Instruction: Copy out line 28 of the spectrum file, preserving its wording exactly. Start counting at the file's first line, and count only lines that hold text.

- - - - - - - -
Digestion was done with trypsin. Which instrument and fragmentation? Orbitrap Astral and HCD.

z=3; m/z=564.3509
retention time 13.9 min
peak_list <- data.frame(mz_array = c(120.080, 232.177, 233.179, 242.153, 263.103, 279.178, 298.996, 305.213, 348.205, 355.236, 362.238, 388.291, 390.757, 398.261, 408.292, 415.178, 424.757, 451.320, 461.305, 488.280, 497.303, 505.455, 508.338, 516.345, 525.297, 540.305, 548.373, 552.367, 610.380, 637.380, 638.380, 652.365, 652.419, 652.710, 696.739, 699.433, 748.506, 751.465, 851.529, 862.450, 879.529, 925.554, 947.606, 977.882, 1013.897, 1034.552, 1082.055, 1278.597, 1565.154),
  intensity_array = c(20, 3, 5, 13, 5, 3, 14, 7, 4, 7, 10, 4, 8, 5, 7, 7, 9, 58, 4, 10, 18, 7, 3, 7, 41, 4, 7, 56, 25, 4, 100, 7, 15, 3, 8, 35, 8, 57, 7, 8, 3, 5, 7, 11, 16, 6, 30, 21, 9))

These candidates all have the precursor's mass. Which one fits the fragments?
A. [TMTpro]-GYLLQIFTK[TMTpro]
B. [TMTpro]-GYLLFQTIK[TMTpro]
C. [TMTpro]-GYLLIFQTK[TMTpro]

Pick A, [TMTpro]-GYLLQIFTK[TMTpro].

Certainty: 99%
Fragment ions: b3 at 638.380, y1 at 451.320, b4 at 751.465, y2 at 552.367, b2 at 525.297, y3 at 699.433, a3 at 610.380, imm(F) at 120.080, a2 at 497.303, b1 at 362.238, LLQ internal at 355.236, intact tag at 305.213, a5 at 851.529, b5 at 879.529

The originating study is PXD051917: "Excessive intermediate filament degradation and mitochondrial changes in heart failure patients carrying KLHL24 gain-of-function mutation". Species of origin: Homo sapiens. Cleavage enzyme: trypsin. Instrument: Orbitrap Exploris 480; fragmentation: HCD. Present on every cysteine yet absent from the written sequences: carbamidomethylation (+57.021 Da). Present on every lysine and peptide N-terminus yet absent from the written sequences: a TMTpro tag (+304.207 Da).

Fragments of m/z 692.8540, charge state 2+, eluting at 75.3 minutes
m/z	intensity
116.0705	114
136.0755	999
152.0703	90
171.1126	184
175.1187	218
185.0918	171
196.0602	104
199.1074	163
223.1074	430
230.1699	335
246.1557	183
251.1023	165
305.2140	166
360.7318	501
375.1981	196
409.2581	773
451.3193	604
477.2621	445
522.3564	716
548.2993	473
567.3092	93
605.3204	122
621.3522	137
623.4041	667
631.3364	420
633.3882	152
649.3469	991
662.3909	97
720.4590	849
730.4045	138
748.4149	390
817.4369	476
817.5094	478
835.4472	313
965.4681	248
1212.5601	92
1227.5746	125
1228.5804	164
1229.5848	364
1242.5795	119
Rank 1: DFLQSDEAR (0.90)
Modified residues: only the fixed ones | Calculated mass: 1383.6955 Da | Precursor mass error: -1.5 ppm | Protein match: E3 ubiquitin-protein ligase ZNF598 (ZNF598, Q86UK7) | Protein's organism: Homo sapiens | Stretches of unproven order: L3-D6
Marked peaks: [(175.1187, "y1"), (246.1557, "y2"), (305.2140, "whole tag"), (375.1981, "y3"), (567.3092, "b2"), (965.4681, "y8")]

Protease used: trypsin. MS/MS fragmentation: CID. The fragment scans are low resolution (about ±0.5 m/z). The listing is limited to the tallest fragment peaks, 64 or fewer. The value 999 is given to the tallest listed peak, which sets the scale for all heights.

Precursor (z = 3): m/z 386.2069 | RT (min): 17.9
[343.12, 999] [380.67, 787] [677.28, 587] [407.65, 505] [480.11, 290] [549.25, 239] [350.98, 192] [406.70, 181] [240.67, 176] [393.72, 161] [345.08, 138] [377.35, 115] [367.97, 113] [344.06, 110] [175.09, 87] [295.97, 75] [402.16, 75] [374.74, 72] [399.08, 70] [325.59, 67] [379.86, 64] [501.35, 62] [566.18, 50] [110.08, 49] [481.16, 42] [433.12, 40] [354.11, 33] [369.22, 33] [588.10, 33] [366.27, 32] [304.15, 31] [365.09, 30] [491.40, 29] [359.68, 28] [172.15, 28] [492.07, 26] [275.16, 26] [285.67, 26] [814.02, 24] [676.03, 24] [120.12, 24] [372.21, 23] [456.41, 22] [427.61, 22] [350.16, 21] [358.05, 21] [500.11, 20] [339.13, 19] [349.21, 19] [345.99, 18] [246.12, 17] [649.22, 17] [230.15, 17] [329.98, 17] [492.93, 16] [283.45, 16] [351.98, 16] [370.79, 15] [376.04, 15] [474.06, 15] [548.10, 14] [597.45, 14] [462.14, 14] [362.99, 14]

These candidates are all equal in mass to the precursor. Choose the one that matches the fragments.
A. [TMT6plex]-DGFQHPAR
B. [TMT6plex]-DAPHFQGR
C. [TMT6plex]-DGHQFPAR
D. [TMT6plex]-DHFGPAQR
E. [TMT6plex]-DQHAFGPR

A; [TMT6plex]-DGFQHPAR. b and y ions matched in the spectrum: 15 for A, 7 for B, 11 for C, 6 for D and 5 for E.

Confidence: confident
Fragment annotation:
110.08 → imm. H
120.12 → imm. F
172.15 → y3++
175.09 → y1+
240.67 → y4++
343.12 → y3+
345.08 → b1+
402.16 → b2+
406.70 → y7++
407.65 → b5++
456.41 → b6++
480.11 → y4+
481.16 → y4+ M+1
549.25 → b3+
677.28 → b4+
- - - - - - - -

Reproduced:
305.2140	166